Wherever the Armenian diaspora travels, it brings its baking traditions, particularly the flatbread staple called lavash. You can get it at Brooklyn Bread House, the sole source for fresh, local Armenian bread in New York.
'Armenian' on Serious Eats
Look close under the green and white awning and you'll notice, in the window, brightly painted signs advertising dried fruits and nuts, homemade salads, and more. Welcome to Carmel, a tiny but wonderfully stocked Middle Eastern grocery in Forest Hills. The products are fresh, the staff is friendly, and the affordable prices can't be beat.
It's always a gamble trying to adapt a successful overseas to the fickle U.S. market. Occasionally you might strike gold—think: Till Death Do Us Part's metamorphosis into All In The Family. But more often than not, you end up with Chateau Snavely or Payne desperately trying to capture the magic of Fawlty Towers. Having spent a few meals out at Almayass, the successful Middle Eastern chain of Armenian restaurants that has most recently expanded to Manhattan's Chelsea neighborhood, it feels more like the American version of The Office: a refreshingly unique and strong beginning that gets progressively less exciting.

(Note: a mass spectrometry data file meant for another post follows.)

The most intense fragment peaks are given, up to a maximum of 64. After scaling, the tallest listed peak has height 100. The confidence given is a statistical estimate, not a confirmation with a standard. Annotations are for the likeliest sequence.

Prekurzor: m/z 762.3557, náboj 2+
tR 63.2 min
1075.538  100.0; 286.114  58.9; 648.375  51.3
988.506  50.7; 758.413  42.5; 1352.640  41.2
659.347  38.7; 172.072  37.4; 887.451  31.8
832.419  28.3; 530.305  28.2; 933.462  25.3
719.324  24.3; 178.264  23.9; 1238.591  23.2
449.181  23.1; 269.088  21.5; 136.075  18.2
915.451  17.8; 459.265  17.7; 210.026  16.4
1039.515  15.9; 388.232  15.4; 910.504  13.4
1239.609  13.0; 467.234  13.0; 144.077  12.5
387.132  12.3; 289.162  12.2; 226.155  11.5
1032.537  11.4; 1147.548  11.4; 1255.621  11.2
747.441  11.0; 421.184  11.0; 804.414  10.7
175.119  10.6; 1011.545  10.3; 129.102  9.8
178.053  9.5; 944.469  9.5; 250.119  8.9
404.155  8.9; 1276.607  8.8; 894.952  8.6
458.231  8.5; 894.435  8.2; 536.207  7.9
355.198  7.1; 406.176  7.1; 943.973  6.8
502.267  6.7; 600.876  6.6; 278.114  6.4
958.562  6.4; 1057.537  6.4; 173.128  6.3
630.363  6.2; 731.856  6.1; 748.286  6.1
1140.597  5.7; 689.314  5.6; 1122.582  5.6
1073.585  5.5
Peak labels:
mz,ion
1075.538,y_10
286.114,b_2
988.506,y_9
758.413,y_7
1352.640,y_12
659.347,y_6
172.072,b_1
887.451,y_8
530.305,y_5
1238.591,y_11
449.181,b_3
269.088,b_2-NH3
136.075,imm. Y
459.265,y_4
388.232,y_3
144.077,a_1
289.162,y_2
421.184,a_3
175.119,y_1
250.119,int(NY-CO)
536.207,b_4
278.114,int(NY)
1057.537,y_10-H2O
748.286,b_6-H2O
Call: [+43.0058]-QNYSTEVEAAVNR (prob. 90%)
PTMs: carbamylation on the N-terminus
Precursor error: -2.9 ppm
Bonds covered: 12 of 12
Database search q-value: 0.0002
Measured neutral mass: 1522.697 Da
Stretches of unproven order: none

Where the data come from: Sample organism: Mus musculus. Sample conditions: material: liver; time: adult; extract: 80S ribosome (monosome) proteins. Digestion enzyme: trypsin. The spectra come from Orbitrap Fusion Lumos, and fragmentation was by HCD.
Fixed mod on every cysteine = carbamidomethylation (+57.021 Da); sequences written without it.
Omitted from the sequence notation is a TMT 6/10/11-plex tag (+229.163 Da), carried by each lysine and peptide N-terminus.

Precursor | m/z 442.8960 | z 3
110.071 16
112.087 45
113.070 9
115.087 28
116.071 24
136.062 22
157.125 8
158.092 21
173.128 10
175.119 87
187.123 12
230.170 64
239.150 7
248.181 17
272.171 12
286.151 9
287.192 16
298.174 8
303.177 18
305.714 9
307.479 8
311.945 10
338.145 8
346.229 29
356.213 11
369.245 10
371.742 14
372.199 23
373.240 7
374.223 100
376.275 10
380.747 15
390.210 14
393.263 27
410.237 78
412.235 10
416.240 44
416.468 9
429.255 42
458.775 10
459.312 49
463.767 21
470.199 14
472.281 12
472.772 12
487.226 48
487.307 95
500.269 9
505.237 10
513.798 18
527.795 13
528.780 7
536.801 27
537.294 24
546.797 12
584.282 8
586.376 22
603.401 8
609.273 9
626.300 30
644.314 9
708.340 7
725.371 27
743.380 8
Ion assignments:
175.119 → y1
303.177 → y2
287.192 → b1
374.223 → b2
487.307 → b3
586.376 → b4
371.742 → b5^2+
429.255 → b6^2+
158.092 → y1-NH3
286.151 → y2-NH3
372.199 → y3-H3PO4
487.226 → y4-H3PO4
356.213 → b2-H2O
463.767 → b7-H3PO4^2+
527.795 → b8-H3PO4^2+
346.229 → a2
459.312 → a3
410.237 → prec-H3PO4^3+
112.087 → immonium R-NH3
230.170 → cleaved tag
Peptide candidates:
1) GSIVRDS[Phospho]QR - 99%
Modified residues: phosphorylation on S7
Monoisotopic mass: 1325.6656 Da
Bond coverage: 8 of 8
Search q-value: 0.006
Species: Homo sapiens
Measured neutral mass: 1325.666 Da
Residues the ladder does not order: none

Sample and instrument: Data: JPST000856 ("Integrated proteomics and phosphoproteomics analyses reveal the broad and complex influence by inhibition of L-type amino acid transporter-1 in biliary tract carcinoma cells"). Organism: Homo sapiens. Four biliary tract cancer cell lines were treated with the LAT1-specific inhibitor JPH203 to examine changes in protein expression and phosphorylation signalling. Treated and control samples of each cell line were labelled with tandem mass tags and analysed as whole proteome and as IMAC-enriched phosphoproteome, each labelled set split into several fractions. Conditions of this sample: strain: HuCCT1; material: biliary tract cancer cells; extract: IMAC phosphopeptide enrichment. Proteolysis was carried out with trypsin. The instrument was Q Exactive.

Last month Erin conducted a string cheese poll asking Serious Eaters how they ate it: string-by-string or bite-by-bite. The results had more than 80% of you stringing it. But my method wasn't exactly either: it first involves unbraiding. I buy my string cheese in braids that float in brine at the Middle Eastern shops in Watertown, Massachusetts. And, I do string it before serving it to family and friends as a lovely pile of strings! With that, the seed was planted for a string cheese-inspired road trip.